Benign prostate enlargement, referred to as BPH (benign prostatic hyperplasia), is a common disease in aging men causing problems such as incontinence and urinary retention. The Medical Therapy of Prostatic Symptoms (MTOPS) study, funded by the NIH/NIDDK, was a double-blind, placebo-controlled clinical trial in over 3,000 men that tested if medical therapy could prevent disease progression in men with symptomatic BPH. The study ended in 2002 and found that finasteride and doxazosin worked best in combination to prevent disease progression. The MTOPS study included a tissue sub-study, still in progress, in which prostate biopsies were obtained at baseline and end-of-study from approximately a third of the participants. The co-investigator of this grant, Dr. Lucia, was the lead pathologist for MTOPS and has participated in the ancillary studies phase with the MTOPS Prostate Samples Analysis (mPSA) consortium. As part of the tissue studies, Dr. Lucia and his research group at the University of Colorado Denver used immunohistochemical/histological techniques and advanced computer imaging on biopsy specimens to identify histologic changes associated with BPH progression. The goal was to evaluate a number of parameters on biopsies and determine their association with symptomology, clinical findings, and disease progression. Our novel techniques were used to quantify each biopsy specimen for tissue composition (i.e. stroma, epithelium, smooth muscle), apoptosis (using activated caspase-3) and proliferation (Ki67) levels, microvessel density (CD34), and the amount of total inflammation (CD45) with specific emphasis on macrophages (CD68) and T-lymphocytes (CD4, CD8). We hypothesized that men who had progression of their BPH would demonstrate higher levels of these biomarkers on baseline biopsies. If such links can be identified, this could lead to additional therapeutic options that specifically target pathologic changes in the tissue composition of BPH, degree of microvessel density (MVD), and characterization of inflammatory components for men with BPH, and to a better understanding about who is likely to progress. All that remains is to complete the data analysis. Due to earlier difficulties with personnel changes and lapses in funding with the MTOPS/mPSA statistical core and its subsequent closure, tissue data merger and analysis with the clinical database was never completed. In this proposal we are requesting funds for salary support of an epidemiologist with experience in prostatic diseases to complete the analyses. We expect that at least four papers will result from this effort: 1) baseline and longitudinal compositional analysis of BPH tissue related to clinical findings and progression, 2) chronic inflammation in relation to clinical findings and BPH progression;3) cell turnover (proliferation and apoptosis) and angiogenesis (MVD) in relation to risk of BPH progression, and 4) development of a nomogram to determine who is at risk for disease progression employing the results from these tissue studies in combination with established clinical factors.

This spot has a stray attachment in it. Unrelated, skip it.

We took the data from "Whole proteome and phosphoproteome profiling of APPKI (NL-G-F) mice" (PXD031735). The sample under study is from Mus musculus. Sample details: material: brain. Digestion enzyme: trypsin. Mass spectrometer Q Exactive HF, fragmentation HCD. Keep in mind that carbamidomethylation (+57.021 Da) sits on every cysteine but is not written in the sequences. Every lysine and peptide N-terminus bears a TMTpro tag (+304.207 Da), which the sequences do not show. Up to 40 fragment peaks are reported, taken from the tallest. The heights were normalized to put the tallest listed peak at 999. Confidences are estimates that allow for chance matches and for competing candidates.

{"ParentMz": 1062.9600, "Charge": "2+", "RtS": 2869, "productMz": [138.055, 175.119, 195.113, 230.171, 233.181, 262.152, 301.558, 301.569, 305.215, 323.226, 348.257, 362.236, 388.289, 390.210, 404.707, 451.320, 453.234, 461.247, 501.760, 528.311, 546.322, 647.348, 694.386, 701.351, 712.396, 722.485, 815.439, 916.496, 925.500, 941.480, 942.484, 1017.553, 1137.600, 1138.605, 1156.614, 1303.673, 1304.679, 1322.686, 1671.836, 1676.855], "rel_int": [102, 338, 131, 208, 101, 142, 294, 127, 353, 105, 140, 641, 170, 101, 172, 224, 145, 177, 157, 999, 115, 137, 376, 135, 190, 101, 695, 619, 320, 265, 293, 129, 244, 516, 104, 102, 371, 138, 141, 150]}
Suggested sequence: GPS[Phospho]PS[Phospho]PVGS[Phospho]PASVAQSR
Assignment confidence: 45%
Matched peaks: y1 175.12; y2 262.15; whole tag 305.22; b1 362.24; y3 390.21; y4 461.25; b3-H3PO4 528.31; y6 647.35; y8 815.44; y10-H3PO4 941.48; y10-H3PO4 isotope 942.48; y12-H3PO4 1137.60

The Medical Therapy of Prostatic Symptoms (MTOPS) clinical trial looked at using drugs to treat BPH (benign prostatic hyperplasia or prostate enlargement), a common disease in aging men that causes many urinary problems like incontinence and urinary retention. MTOPS included a sub-study in which men had a prostate biopsy to collect tissue for the identification of changes associated with worsening of BPH that could be used in the future to better treat the disease. Because MTOPS ended before the data analysis was completed, this proposal asks for funds to complete the analysis and publish the results in the scientific literature.
|Torkko, Kathleen C; Wilson, R Storey; Smith, Elizabeth E et al. (2015) Prostate Biopsy Markers of Inflammation are Associated with Risk of Clinical Progression of Benign Prostatic Hyperplasia: Findings from the MTOPS Study. J Urol 194:454-61|